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Print Thangkas Reading Comprehension
||edHelper's suggested reading level:
||grades 5 to 7
||Flesch-Kincaid grade level:
||anther, buddhas, dabbing, delusion, hair-thin, lamas, people-including, systematic, thangkas, tibetan, vermilion, focal, translation, teaching, monastery, rebirth
||Karmapa Photo, Hanna Lubek, Medicine Buddha
By Colleen Messina
1 Caption: Thangka of the 8th Karmapa Photo by: Hanna Lubek
2 Tenzin, a Buddhist monk, dips a hair-thin brush into a bowl of deep blue paint. The paint is made from lapis lazuli, a bright blue gemstone flecked with gold. Lapis lazuli was prized for thousands of years by ancient cultures for its magical powers, and the painting that Tenzin is doing will also be valued for its spiritual power. Tenzin is painting a blue Buddha called the Medicine Buddha. He thinks about the Buddha and his healing qualities as he paints because he is creating a religious painting called a thangka.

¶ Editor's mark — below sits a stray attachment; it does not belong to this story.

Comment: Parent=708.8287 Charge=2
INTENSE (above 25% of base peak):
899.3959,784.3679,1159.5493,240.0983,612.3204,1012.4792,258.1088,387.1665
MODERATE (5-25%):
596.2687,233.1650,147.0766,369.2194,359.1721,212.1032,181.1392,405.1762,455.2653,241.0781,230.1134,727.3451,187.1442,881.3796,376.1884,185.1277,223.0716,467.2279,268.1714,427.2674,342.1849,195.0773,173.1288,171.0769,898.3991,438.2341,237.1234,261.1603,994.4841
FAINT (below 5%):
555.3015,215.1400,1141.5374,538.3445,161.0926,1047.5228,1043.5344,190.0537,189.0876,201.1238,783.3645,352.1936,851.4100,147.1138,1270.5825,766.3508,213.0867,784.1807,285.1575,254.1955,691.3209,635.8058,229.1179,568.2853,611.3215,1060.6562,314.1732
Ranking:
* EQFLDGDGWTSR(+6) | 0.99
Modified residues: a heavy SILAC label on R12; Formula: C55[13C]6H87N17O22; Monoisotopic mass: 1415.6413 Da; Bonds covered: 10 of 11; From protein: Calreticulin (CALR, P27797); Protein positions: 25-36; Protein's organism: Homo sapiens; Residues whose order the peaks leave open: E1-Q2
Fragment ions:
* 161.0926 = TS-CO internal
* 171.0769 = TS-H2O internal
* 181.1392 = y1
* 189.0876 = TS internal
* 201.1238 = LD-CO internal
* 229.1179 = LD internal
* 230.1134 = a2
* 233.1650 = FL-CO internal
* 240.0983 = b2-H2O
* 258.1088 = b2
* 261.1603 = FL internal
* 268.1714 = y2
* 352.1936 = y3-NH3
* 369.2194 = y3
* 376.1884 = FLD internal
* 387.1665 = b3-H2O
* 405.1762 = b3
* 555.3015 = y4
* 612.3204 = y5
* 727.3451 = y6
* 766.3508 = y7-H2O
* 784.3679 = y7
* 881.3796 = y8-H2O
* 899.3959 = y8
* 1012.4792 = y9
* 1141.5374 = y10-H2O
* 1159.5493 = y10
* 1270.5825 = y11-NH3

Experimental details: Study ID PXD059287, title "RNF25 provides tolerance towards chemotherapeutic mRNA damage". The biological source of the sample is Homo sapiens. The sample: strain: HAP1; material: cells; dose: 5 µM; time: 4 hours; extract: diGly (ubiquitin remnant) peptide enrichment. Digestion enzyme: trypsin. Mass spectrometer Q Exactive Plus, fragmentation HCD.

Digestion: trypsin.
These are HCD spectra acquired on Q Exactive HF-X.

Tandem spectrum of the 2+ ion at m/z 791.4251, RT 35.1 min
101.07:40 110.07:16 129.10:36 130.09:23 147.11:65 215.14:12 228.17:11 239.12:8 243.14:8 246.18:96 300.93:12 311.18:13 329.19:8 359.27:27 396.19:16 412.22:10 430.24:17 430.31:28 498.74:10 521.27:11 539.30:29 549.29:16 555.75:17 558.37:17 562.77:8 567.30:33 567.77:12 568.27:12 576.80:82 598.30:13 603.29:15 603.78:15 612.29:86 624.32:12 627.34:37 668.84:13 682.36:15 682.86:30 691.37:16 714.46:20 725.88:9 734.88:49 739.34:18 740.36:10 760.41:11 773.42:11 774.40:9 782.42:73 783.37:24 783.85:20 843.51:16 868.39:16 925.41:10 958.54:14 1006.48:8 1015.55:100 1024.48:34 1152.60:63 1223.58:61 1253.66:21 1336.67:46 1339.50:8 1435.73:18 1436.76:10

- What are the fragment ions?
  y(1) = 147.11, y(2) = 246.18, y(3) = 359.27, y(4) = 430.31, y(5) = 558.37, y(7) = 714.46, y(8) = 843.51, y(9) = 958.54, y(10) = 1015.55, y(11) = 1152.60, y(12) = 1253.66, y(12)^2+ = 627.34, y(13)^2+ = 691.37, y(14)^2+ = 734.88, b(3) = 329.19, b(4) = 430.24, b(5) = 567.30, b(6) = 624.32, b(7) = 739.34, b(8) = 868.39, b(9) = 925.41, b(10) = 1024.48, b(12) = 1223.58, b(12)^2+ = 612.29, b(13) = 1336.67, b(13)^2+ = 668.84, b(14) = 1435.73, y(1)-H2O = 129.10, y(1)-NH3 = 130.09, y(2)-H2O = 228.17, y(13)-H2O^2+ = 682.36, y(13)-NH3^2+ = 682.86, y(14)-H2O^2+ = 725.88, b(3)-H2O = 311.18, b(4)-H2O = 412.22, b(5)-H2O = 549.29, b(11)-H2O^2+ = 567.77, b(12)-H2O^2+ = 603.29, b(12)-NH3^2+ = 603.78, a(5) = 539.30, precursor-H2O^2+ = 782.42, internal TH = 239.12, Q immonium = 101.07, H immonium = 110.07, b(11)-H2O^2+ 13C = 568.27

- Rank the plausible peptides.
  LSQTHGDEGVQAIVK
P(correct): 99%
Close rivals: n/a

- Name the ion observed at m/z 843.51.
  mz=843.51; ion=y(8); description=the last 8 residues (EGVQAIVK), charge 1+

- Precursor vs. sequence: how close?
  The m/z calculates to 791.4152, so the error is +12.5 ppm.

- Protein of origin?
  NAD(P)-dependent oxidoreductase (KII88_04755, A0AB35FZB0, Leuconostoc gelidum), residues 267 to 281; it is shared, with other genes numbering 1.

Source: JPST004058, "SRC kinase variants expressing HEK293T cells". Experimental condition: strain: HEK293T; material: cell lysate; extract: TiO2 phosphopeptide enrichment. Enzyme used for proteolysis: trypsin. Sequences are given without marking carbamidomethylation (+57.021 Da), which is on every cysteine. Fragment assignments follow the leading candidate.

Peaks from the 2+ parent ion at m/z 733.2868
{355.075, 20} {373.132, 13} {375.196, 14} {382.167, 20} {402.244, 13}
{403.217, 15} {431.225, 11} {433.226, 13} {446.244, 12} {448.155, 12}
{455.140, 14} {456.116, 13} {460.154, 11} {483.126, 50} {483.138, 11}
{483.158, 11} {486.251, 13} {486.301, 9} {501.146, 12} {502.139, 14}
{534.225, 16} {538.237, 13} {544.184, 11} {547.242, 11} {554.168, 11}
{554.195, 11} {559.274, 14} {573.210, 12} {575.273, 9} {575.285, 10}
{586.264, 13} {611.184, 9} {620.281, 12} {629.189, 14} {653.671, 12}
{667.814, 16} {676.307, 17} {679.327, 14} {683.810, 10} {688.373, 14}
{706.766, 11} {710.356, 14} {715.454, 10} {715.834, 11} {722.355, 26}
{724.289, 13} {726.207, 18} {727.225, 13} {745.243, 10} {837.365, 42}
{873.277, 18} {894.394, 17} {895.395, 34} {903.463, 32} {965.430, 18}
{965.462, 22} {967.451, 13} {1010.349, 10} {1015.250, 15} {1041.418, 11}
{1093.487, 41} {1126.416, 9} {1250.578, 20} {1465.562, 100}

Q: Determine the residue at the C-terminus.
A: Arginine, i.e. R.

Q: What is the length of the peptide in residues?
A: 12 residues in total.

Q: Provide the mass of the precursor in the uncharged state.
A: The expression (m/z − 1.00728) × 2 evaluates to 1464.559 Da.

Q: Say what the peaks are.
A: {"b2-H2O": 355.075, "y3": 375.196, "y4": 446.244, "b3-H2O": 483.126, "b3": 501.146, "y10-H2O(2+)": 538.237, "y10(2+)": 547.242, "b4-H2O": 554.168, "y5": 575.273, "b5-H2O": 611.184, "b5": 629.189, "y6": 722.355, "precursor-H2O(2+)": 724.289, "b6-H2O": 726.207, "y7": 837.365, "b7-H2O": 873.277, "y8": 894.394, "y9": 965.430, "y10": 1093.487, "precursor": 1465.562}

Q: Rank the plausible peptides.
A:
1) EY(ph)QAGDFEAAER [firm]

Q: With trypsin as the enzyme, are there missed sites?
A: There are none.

3 Tenzin is creating an ancient form of art that began in Tibet in the tenth century. Thangkas illustrate the life of Buddha or other deities called Bodhisattvas. The word "thangka" means "thing that one unrolls." Another translation of the word comes from its two syllables. The word "than" means flat, and the suffix "ka" means painting. In any case, these flat, intricate paintings could be rolled up and carried around easily by monks who used them to teach others about Buddha.
4 Thangkas also illustrate an idea in Buddhism called the Wheel of Life. The Wheel of Life shows the main parts of Buddha's teaching, such as the ideas of rebirth and karma. Thangkas are found in temples and shrines. Lamas carry them in ceremonial Buddhist processions. People use thangkas to help them meditate. Buddhists believe that thangkas protect and bless their location.
5 Tibetan thangkas are painted in several steps. The artist first prepares the surface for painting. Thangkas are painted on a rectangular cloth that is made from cotton or sometimes silk. The fabric is stretched over a frame. Then, the artist treats the surface of the cloth with glue made from animal fat. Then, the artist applies a mixture of plaster and rice flour and smooths it out before painting. Different groups, or schools, of thangka painters have their own systems for preparing the cloth for painting.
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